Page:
Friday, March 7, 2008
Seven False Hopes of Software Management...
The depreciating dollar, sub-prime crisis and a few other factors have forced companies to look at other ways to improve the margins and where-ever that is not possible, at least retain the existing margins. Increasing productivity is one area where managers are told to focus on. As with all cases, there are and will be people who claim quick cures for the productivity problem that we face. The low lying fruits have all been picked up and the others take more time and effort, to deliver results. The bad news is that that there are no quick cures. There are no silver bullets. And the good news is that the ‘Productivity Problem’ has been thought of and discussed in many software management books, articles and papers. Peopleware – Productive Projects and Teams – by Tom De Marco and Timothy Lister , has covered this issue a long time ago, to be more precise, in 1987, when most of us were in school [atleast i was :-)].
I have given below an extract from the book that rebuts some of the myths around increasing software management productivity. As always, all emphases are mine.
We are all under a lot of pressure to improve productivity. The problem is no longer susceptible to easy solutions, because all the easy solutions were thought of and applied long ago. Yet some organizations are doing better than others. We are convinced that those who do better are not using any particularly advanced technology. Their better performance can be explained entirely by their more effective ways of handling people, modifying the work place and corporate culture.
The false hopes engendered by easy technological non-solutions are like those sirens that tempted poor Odysseus. Each one reaches out to you with her own beguiling message, an attractive fallacy that leads nowhere. As long as you believe them, you are going to be reluctant to do hard work necessary to build a healthy corporate culture.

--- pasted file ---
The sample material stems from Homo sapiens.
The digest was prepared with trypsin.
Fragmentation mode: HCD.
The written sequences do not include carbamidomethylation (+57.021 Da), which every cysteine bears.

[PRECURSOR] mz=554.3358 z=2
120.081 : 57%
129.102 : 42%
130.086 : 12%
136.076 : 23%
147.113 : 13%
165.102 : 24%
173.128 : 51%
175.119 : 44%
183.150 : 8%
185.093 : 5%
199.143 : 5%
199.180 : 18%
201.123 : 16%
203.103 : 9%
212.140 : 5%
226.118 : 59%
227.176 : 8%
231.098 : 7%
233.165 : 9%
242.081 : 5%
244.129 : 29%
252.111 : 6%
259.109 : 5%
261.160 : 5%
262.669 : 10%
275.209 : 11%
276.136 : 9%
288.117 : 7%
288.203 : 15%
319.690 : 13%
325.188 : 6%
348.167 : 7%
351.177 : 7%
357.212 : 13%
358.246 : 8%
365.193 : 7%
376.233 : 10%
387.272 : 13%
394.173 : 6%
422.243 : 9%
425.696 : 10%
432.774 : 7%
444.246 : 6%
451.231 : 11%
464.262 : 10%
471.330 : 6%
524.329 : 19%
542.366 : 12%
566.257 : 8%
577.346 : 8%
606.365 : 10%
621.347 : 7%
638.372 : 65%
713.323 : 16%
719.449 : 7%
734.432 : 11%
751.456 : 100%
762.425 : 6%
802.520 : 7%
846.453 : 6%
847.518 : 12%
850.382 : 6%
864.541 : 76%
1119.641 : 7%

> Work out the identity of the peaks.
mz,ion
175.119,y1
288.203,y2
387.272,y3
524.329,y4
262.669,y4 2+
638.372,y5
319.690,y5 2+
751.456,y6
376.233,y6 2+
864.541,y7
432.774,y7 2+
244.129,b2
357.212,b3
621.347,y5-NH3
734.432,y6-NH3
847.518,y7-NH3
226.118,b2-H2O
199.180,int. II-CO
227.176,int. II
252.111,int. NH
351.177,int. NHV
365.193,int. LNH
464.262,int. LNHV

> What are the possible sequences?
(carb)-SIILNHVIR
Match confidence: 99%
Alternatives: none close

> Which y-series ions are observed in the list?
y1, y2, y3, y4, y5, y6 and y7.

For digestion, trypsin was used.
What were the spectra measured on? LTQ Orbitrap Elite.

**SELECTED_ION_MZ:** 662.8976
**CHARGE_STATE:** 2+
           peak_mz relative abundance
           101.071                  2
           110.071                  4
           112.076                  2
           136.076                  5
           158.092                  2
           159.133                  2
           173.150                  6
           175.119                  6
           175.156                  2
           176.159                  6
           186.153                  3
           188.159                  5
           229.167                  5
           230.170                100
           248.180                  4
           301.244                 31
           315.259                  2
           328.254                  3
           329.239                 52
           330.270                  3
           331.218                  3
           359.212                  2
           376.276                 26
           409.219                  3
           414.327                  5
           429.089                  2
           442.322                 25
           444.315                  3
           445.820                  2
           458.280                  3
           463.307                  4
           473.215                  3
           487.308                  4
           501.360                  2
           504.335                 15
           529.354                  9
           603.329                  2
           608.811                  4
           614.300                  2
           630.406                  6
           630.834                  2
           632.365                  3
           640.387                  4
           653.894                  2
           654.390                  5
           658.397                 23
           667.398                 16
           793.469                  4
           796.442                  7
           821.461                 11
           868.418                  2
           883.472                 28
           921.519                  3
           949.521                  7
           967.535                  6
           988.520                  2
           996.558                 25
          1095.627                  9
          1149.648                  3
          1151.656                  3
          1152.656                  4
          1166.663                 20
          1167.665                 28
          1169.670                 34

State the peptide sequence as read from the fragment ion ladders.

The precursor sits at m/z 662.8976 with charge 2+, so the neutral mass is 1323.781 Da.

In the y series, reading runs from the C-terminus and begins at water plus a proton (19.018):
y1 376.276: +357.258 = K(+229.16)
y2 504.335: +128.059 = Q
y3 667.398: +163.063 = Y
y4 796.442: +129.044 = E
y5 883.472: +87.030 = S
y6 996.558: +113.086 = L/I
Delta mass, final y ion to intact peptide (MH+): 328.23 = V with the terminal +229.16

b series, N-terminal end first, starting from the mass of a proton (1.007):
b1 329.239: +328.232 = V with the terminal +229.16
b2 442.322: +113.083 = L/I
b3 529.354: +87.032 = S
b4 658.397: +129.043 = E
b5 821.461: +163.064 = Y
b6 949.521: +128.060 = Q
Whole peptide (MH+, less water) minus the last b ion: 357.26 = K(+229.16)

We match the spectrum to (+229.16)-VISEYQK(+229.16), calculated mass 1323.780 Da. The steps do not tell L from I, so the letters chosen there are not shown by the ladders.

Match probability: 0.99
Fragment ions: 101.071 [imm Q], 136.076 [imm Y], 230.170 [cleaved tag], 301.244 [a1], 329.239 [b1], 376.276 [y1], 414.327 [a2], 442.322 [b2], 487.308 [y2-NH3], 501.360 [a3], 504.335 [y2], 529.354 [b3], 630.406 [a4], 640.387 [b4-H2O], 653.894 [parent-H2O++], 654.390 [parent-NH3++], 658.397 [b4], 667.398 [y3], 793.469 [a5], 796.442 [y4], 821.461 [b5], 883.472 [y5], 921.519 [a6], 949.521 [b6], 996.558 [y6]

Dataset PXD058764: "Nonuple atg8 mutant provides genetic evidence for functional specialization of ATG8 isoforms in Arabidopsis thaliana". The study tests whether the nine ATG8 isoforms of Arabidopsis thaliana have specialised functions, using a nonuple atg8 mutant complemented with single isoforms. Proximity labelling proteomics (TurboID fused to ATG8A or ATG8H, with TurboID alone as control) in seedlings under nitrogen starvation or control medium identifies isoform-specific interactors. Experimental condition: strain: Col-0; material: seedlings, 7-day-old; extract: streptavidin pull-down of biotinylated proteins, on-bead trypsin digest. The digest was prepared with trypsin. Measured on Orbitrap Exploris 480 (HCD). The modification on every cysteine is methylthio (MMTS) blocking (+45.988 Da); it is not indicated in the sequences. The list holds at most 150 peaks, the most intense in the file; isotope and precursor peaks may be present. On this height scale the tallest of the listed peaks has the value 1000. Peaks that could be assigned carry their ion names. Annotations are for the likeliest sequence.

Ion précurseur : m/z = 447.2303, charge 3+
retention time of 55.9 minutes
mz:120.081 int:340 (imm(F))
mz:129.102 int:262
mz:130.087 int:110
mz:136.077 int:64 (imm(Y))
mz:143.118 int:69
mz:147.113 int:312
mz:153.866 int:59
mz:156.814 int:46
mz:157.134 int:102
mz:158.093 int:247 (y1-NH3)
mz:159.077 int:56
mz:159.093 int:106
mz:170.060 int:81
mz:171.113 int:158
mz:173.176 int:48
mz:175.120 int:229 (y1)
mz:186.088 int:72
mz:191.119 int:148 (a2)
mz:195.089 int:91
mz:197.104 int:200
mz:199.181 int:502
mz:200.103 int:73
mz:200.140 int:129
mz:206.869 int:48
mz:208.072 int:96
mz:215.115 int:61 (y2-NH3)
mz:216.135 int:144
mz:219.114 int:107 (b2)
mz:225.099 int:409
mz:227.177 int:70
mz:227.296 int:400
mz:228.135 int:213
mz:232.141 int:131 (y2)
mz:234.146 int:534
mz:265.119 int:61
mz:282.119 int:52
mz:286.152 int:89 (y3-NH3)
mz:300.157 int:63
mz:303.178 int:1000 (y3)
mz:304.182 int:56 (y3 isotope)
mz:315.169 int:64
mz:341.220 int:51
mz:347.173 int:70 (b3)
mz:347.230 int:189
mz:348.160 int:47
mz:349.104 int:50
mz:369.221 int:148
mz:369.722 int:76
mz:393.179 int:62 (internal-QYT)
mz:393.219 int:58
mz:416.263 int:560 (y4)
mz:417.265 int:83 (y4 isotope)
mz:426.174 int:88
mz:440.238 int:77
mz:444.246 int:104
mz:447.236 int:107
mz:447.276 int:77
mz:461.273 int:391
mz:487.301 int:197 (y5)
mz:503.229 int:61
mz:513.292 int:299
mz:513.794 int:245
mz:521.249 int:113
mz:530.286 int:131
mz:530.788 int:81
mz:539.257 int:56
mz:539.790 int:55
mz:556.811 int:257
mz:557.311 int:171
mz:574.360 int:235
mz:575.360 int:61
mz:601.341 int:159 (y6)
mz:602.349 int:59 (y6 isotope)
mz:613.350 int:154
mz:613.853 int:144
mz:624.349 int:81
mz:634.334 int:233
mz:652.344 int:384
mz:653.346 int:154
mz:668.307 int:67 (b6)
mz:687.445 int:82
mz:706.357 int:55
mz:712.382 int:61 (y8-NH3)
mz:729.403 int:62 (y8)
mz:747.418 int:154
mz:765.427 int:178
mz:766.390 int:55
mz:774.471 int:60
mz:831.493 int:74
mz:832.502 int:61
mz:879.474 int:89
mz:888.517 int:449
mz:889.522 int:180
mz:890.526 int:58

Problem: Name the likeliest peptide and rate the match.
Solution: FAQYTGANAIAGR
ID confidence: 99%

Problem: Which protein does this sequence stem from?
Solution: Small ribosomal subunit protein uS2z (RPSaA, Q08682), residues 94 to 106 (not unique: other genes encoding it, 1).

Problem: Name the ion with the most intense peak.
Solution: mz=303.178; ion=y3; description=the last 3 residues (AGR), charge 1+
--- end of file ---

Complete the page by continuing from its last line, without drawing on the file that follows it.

We have identified seven from the field that we know best, Software Development, and we present them below along with our response.
#1 There is some trick that you have missed that could send productivity soaring: You are simply not dumb enough to have missed something so fundamental. You are continually investigating new approaches and trying out the ones that make the most sense. None of the measures you’ve taken or are likely to take can actually make productivity soar. What they do, though, is to keep everybody healthy: People like to keep their minds engaged, to learn, and to improve. The line that there is something out there that you have missed is a pure fear tactic, employed by those with a vested interest in selling it.
#2 Other managers are getting productivity gains of one hundred percent or two hundred percent or more!: Forget it. The typical magical tool that’s touted to you is focused on the coding and testing part of the life cycle. But even if coding and testing went away entirely, you couldn’t expect a gain of one hundred percent. There is still all the analysis, negotiation, specification, training, acceptance testing, conversion and cut over to be done.
#3 Technology is moving so swiftly that you are being passed by: Yes, Technology is moving swiftly, but most of what you are doing is not truly high-tech work. While machines have changed enormously, the business of software development is still static. We still spend most of our time working on requirements and specification, the low-tech part of our work. Productivity within the software industry has improved by 3-5 % a year, only marginally better than the steel or automobile industry.
#4 Changing Languages will give you huge gains. Languages are important because they affect the way you think about the problem, but again, they can have impact only on the implementation part of the project.
#5 Because of the backlog, you need to double productivity immediately. The much talked about software backlog is a myth. We all know that projects cost a lot more at the end that what we expected them to cost at the beginning. So the cost of a system that didn’t get built this year (because we didn’t have the capacity for it) is optimistically assumed to be half of what it would actually cost to build, or even less.
#6 You automate everything else: isn’t it about time you automated away your software development staff? This is another variation of high-tech illusion: the belief that software developers do easily automatable work. Their principal work is ‘human communication’ to organize the users’ expressions into formal procedure. This work will be necessary no matter how we change the life cycle. And it is not likely to be automated.
#7 Your people will work better if you put them under lot of pressure: They won’t—they’ll enjoy it less